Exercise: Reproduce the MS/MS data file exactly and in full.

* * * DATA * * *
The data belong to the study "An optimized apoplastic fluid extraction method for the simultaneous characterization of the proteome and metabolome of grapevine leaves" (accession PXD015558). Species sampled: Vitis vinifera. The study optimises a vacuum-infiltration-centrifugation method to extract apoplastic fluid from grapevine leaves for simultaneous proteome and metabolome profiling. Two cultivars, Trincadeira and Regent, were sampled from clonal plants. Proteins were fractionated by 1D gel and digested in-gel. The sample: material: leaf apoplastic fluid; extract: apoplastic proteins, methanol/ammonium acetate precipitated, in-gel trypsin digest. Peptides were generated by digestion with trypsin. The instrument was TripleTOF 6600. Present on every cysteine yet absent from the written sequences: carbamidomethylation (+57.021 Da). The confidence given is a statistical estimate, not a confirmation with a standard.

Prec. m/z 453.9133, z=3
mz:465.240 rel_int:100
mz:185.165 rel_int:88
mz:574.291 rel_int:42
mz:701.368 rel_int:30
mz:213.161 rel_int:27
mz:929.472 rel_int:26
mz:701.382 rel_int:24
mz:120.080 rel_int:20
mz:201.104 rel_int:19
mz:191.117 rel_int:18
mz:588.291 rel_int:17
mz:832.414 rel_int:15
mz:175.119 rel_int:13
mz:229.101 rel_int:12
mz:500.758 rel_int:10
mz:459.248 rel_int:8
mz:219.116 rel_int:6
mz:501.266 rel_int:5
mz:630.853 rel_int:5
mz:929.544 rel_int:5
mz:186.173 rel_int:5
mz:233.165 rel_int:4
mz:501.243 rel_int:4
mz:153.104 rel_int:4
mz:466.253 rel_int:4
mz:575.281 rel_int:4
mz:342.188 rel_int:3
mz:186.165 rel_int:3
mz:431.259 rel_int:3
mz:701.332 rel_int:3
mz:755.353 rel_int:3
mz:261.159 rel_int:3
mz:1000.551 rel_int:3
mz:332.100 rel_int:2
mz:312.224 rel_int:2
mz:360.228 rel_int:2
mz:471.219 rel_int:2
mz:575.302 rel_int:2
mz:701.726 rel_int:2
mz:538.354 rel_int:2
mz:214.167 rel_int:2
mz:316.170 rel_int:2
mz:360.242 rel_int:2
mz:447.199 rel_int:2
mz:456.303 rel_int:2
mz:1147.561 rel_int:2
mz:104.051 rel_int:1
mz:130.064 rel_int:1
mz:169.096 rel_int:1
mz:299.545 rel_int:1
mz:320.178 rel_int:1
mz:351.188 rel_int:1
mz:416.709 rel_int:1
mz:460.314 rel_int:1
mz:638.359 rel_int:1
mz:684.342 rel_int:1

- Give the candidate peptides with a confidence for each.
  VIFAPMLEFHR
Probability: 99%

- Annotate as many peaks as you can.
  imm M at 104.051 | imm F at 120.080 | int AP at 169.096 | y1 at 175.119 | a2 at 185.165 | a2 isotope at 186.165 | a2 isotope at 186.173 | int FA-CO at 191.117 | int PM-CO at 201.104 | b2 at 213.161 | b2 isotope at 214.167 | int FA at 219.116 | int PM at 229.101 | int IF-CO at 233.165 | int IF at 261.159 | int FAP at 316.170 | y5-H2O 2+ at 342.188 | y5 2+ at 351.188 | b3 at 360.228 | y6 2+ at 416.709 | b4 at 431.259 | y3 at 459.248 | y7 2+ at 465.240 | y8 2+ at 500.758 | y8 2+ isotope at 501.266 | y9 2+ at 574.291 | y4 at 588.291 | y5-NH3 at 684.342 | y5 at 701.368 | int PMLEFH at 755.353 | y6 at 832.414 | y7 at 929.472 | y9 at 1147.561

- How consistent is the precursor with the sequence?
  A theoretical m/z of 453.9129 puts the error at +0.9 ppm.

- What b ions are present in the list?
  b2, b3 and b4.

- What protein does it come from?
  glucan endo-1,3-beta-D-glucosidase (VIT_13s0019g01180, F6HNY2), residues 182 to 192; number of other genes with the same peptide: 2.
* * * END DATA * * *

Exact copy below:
The data belong to the study "An optimized apoplastic fluid extraction method for the simultaneous characterization of the proteome and metabolome of grapevine leaves" (accession PXD015558). Species sampled: Vitis vinifera. The study optimises a vacuum-infiltration-centrifugation method to extract apoplastic fluid from grapevine leaves for simultaneous proteome and metabolome profiling. Two cultivars, Trincadeira and Regent, were sampled from clonal plants. Proteins were fractionated by 1D gel and digested in-gel. The sample: material: leaf apoplastic fluid; extract: apoplastic proteins, methanol/ammonium acetate precipitated, in-gel trypsin digest. Peptides were generated by digestion with trypsin. The instrument was TripleTOF 6600. Present on every cysteine yet absent from the written sequences: carbamidomethylation (+57.021 Da). The confidence given is a statistical estimate, not a confirmation with a standard.

Prec. m/z 453.9133, z=3
mz:465.240 rel_int:100
mz:185.165 rel_int:88
mz:574.291 rel_int:42
mz:701.368 rel_int:30
mz:213.161 rel_int:27
mz:929.472 rel_int:26
mz:701.382 rel_int:24
mz:120.080 rel_int:20
mz:201.104 rel_int:19
mz:191.117 rel_int:18
mz:588.291 rel_int:17
mz:832.414 rel_int:15
mz:175.119 rel_int:13
mz:229.101 rel_int:12
mz:500.758 rel_int:10
mz:459.248 rel_int:8
mz:219.116 rel_int:6
mz:501.266 rel_int:5
mz:630.853 rel_int:5
mz:929.544 rel_int:5
mz:186.173 rel_int:5
mz:233.165 rel_int:4
mz:501.243 rel_int:4
mz:153.104 rel_int:4
mz:466.253 rel_int:4
mz:575.281 rel_int:4
mz:342.188 rel_int:3
mz:186.165 rel_int:3
mz:431.259 rel_int:3
mz:701.332 rel_int:3
mz:755.353 rel_int:3
mz:261.159 rel_int:3
mz:1000.551 rel_int:3
mz:332.100 rel_int:2
mz:312.224 rel_int:2
mz:360.228 rel_int:2
mz:471.219 rel_int:2
mz:575.302 rel_int:2
mz:701.726 rel_int:2
mz:538.354 rel_int:2
mz:214.167 rel_int:2
mz:316.170 rel_int:2
mz:360.242 rel_int:2
mz:447.199 rel_int:2
mz:456.303 rel_int:2
mz:1147.561 rel_int:2
mz:104.051 rel_int:1
mz:130.064 rel_int:1
mz:169.096 rel_int:1
mz:299.545 rel_int:1
mz:320.178 rel_int:1
mz:351.188 rel_int:1
mz:416.709 rel_int:1
mz:460.314 rel_int:1
mz:638.359 rel_int:1
mz:684.342 rel_int:1

- Give the candidate peptides with a confidence for each.
  VIFAPMLEFHR
Probability: 99%

- Annotate as many peaks as you can.
  imm M at 104.051 | imm F at 120.080 | int AP at 169.096 | y1 at 175.119 | a2 at 185.165 | a2 isotope at 186.165 | a2 isotope at 186.173 | int FA-CO at 191.117 | int PM-CO at 201.104 | b2 at 213.161 | b2 isotope at 214.167 | int FA at 219.116 | int PM at 229.101 | int IF-CO at 233.165 | int IF at 261.159 | int FAP at 316.170 | y5-H2O 2+ at 342.188 | y5 2+ at 351.188 | b3 at 360.228 | y6 2+ at 416.709 | b4 at 431.259 | y3 at 459.248 | y7 2+ at 465.240 | y8 2+ at 500.758 | y8 2+ isotope at 501.266 | y9 2+ at 574.291 | y4 at 588.291 | y5-NH3 at 684.342 | y5 at 701.368 | int PMLEFH at 755.353 | y6 at 832.414 | y7 at 929.472 | y9 at 1147.561

- How consistent is the precursor with the sequence?
  A theoretical m/z of 453.9129 puts the error at +0.9 ppm.

- What b ions are present in the list?
  b2, b3 and b4.

- What protein does it come from?
  glucan endo-1,3-beta-D-glucosidase (VIT_13s0019g01180, F6HNY2), residues 182 to 192; number of other genes with the same peptide: 2.